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Chandragupta II (also known as Chandragupta Vikramaditya) was one of the most powerful emperors of the Gupta Empire in India.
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Chinese Buddhism or Han Buddhism has shaped Chinese culture in a wide variety of areas including art, politics, literature, philosophy, medicine, and material culture.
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Chinese surnames are used by Han Chinese and Sinicized ethnic groups in Mainland China, Hong Kong, Macau, Malaysia, Brunei, Taiwan, Korea, Singapore, Indonesia, Philippines, Vietnam and among overseas Chinese communities.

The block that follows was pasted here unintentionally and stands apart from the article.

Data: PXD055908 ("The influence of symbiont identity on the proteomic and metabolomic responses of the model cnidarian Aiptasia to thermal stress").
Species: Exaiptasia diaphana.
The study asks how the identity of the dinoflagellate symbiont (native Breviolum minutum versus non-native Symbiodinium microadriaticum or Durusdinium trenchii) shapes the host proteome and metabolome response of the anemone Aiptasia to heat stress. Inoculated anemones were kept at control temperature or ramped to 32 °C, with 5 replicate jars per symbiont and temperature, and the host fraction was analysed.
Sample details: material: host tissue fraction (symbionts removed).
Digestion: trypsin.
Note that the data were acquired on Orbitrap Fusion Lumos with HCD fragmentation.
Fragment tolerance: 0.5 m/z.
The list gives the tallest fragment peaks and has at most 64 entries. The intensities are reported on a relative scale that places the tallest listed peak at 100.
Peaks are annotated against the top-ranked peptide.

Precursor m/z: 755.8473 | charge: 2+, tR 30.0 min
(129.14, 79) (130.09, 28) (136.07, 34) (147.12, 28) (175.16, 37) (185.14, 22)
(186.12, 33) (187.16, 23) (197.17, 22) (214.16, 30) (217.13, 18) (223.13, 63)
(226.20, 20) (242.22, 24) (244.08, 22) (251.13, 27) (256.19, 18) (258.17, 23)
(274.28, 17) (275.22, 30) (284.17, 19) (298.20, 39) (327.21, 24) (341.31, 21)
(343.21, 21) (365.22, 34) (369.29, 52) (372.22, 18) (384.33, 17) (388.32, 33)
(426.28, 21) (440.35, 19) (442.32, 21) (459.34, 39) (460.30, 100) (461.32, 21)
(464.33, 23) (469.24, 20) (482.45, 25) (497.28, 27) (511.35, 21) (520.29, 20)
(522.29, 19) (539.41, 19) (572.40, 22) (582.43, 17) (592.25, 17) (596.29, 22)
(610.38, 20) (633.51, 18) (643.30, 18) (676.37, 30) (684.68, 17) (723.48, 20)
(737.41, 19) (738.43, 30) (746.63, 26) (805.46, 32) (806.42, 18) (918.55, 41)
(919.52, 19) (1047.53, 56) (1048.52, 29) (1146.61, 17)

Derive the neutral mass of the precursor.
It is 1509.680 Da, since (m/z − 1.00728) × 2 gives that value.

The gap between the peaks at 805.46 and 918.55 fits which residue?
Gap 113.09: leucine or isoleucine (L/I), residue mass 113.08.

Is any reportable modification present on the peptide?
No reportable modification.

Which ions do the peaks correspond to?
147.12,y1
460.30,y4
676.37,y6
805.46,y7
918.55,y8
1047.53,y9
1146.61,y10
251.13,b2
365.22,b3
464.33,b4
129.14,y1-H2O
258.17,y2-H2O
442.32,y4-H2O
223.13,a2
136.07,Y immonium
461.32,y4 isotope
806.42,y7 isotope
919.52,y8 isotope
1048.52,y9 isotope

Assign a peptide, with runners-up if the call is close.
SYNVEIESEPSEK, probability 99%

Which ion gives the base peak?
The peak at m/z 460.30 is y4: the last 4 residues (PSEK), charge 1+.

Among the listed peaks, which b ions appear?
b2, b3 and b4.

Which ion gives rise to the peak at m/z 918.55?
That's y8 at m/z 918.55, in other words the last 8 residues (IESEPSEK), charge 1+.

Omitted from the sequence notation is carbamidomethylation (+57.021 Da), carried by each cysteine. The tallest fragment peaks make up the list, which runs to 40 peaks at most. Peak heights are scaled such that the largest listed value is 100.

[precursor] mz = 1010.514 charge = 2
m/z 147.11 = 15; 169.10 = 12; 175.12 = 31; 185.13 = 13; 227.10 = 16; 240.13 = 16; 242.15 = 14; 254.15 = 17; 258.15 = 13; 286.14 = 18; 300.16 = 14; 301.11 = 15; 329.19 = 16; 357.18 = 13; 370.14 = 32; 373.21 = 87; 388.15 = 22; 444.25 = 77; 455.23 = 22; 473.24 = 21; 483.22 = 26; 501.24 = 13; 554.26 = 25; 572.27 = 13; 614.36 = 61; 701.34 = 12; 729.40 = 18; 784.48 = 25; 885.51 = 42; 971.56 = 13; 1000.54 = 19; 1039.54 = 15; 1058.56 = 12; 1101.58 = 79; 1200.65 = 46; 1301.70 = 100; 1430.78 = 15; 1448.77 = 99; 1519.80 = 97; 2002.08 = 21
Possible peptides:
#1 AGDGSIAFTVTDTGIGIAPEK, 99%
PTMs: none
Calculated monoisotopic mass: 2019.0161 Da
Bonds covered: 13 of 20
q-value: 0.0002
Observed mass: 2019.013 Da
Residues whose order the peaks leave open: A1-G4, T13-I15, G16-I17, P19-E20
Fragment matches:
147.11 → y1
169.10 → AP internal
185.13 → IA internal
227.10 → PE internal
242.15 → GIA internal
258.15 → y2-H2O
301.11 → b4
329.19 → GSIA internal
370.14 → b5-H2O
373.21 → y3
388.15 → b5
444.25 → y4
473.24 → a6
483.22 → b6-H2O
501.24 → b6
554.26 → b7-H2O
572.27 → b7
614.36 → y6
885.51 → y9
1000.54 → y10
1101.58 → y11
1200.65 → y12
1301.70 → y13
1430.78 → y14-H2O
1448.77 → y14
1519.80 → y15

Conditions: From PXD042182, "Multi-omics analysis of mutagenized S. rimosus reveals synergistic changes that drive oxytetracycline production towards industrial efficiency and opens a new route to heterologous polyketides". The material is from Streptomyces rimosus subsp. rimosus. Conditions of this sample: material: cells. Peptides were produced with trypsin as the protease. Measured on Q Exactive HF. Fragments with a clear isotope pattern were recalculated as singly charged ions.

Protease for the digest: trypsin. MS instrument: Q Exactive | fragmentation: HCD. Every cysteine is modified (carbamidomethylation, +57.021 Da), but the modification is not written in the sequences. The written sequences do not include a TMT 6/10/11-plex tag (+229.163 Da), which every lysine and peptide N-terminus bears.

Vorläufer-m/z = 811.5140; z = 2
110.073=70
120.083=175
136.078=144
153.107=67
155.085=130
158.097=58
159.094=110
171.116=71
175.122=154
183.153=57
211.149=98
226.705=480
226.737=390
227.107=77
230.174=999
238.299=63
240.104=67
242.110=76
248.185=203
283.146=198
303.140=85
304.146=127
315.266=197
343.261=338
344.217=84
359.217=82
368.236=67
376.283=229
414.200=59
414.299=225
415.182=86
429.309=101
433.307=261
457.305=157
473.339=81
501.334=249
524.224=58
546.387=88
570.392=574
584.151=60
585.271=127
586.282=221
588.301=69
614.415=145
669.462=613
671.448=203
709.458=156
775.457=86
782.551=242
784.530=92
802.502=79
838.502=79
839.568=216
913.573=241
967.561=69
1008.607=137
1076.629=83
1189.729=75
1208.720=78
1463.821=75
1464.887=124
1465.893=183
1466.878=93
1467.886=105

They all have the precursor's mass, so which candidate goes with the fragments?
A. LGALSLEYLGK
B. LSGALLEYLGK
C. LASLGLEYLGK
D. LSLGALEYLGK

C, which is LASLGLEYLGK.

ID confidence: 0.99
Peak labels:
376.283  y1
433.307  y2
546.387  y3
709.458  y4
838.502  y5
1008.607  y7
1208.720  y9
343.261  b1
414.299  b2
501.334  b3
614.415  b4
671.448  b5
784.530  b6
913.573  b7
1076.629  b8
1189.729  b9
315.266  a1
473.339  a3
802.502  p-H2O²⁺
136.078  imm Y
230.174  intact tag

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Education About Asia is a triannual peer-reviewed academic journal published by the Association for Asian Studies especially for the use of classroom teachers.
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Fa Hien Cave, also Pahiyangala Cave is situated in the district of Kalutara, Western Province, Sri Lanka and according to a rural legend, named after an alleged resident during historical times, namely Buddhist monk Faxian (also Fa-Hien, or Fa Hsien).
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Gautama Buddha (c. 563/480 – c. 483/400 BCE), also known as Siddhārtha Gautama, Shakyamuni Buddha, or simply the Buddha, after the title of Buddha, was an ascetic (śramaṇa) and sage, on whose teachings Buddhism was founded.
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Hubei is a province of the People's Republic of China, located in the Central China region.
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Hyecho (704–787), Sanskrit: Prajñāvikrama; pinyin: Hui Chao, was a Buddhist monk from Silla, one of the Three Kingdoms of Korea.